‘Fidel Castro will be remembered as a giant among global leaders whose view was not only one of freedom for his people but for all of the oppressed and excluded peoples on the planet.’

That Castro was much exercised by freedom for his people is doubtful. But the Irish President was not alone: similar epitaphs were suggested by other politicians from the international socialist community, including British Labour’s Jeremy Corbyn.

Others were less effusive. The US President-elect suggested that Castro was no more than a ‘brutal dictator’.

The truth of course lies somewhere in between. Fidel Castro toppled a corrupt and repressive régime when he took power in 1959. He subsequently had to grapple with the completely unreasonable campaign by the United States to remove him and isolate his country. He was nevertheless able to develop a society of well-educated people with a very effective system of health and social care. On the other hand his own government was repressive and  undermined basic freedoms; his treatment of the gay community is a particular example. And he also practised the oppression of political dissenters and controlled the media.

As for me, on Saturday I neither rejoiced nor mourned. But I did note Fidel Castro’s passing, and maybe mourned the gradual disappearance of my youth over the horizon.

The big, really big, higher education fallacy

Posted November 21, 2016 by universitydiary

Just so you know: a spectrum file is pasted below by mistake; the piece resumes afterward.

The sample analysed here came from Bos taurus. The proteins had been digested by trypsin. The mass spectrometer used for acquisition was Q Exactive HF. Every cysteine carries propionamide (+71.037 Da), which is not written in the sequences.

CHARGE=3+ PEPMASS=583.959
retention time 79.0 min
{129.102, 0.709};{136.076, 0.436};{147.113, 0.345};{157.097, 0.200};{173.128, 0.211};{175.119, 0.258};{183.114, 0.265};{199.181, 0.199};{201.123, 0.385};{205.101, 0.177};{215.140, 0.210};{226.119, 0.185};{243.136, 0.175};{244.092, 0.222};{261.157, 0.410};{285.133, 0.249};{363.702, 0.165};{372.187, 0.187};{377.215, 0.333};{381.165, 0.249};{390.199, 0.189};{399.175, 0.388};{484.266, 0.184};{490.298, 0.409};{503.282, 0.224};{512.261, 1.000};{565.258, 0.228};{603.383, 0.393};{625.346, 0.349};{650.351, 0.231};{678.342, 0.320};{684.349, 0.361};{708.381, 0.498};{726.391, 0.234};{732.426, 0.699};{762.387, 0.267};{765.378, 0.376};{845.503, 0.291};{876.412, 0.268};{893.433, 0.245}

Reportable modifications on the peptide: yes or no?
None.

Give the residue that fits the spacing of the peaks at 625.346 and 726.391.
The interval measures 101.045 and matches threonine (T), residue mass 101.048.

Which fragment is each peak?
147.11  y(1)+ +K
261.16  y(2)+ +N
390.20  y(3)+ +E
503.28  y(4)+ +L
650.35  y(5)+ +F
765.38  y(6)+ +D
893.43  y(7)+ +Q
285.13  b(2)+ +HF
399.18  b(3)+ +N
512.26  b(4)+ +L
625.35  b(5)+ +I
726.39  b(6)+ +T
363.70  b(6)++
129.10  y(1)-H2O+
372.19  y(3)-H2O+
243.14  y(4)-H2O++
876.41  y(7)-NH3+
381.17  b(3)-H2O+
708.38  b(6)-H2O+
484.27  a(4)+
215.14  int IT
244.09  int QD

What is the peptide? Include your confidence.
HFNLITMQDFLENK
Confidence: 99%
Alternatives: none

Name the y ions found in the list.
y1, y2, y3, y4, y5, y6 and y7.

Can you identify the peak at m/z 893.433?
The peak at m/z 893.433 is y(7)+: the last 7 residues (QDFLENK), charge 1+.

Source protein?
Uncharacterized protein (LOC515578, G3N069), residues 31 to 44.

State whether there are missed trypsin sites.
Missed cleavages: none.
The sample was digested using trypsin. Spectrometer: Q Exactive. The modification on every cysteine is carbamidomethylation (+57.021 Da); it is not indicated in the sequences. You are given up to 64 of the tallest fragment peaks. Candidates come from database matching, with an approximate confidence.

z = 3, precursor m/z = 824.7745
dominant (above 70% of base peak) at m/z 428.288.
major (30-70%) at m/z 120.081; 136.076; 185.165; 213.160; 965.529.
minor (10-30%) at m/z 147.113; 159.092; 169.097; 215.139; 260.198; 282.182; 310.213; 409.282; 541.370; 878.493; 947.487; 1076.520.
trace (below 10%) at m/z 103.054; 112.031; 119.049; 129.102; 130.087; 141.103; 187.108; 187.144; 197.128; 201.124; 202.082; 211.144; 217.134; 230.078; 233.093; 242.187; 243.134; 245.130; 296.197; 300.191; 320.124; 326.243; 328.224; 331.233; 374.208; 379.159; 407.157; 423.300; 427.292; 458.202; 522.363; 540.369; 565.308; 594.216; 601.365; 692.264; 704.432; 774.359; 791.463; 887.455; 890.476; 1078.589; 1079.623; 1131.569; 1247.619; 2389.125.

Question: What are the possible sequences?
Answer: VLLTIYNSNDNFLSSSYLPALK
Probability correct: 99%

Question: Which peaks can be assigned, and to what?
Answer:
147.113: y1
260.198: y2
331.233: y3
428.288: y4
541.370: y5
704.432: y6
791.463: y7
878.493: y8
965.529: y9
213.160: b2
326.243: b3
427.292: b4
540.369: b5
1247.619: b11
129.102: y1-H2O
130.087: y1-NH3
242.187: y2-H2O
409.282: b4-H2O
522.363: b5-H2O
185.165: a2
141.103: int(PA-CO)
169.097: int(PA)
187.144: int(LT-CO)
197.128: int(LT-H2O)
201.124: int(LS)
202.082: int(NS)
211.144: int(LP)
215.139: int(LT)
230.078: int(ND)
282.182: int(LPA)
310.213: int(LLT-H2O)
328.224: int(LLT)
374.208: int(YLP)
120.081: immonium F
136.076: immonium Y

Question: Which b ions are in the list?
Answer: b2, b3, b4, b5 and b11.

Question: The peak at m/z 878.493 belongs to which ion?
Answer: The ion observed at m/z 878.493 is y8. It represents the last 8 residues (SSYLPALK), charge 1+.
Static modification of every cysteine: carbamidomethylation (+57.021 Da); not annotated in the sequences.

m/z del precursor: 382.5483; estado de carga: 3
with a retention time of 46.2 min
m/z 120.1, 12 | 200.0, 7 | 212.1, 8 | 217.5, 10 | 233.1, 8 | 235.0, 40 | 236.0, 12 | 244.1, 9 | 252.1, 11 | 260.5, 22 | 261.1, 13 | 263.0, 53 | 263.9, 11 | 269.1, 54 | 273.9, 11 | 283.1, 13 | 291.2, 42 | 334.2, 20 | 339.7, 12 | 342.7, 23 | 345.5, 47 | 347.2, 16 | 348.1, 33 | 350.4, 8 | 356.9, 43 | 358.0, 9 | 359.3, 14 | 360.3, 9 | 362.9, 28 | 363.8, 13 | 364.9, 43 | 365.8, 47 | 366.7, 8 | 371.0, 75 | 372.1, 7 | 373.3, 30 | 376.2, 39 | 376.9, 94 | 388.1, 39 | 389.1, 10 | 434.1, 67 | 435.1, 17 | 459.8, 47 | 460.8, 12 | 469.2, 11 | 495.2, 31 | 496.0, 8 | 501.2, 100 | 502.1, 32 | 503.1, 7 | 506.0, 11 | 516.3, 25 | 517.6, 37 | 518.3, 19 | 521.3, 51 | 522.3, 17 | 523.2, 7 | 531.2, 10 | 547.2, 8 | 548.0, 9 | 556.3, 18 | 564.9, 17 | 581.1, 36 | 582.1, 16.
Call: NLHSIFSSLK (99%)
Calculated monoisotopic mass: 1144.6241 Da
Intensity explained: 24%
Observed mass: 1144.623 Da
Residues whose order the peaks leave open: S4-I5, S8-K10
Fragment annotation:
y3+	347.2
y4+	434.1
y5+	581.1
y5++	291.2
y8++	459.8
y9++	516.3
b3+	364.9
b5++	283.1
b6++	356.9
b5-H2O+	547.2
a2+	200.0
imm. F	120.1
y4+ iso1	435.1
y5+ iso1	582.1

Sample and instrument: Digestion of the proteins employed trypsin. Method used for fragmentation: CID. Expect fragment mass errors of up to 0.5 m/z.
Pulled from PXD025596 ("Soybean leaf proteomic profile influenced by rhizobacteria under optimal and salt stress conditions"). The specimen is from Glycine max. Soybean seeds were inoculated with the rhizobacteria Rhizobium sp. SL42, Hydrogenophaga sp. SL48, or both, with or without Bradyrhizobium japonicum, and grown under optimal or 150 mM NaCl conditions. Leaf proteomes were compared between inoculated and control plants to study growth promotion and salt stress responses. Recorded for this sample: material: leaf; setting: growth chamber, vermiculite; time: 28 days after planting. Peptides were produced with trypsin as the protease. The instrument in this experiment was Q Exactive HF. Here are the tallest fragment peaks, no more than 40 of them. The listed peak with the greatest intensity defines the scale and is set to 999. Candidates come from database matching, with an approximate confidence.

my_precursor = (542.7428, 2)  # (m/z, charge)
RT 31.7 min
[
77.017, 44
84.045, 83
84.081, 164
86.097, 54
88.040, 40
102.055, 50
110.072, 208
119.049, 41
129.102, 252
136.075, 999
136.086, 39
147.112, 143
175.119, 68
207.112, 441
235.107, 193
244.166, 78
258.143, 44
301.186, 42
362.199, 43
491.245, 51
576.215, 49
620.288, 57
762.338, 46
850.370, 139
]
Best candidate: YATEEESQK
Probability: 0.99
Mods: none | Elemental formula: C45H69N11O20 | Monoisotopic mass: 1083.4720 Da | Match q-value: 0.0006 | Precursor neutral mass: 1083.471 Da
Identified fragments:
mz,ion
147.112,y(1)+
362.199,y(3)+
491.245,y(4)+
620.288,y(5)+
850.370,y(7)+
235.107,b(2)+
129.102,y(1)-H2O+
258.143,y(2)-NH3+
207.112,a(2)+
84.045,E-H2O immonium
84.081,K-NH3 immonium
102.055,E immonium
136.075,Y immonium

Categories: higher education, university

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When it comes to Irish higher education, every so often someone steps forward – either with relevant credentials or quite often without – and suggests that the only way forward is to merge the country’s universities. In 2010 it was former European Commissioner and Chairman of Goldman Sachs, Peter Sutherland. He suggested that Ireland could not have seven world class universities, and the only way to get any at all would be to merge Trinity College Dublin with University College Dublin.

This year the suggestion has come from one Philip O’Kane, a retired University College Cork Professor of Civil Engineering. Writing in the Irish Times, he has come up with an argument that is novel to me. Germany, he says, has created a new set of elite universities, and of these there is one for every 7.5 million people. Therefore Ireland really can’t have any elite institutions, given the population, but if it is to have any chance at all it must merge the whole lot and create just one. A single ‘super-university’.

The idea that a really really big university would naturally be much more competitive clearly seduces intelligent people from time to time, but it is complete nonsense. None of the world’s top 20 universities (as recognised by the Times Higher Education rankings) is particularly big. One – the number 2, which in the previous couple of years was number 1 – is in fact particularly small, having only 2,255 students overall. Conversely not a single one of the 100 biggest universities in the world is in the global 100 best universities. And if you think Germany has found the way forward, its ‘elite’ universities don’t score terribly well in the rankings; it has none in the top 20.

The driver of global recognition is never size, but excellence. Even when it come to resourcing and funding, the critical issue is not how many dollars we get overall, but how many per student or faculty. This recurring invitation to set about merging everything is not just a distraction, it is quite simply wrong. If someone were tempted to make it happen, the result would be disastrous, not least because – and here’s another point to consider – multi-campus institutions rarely do well.

So, every time this call is made, I just sit there hoping absolutely no one is listening.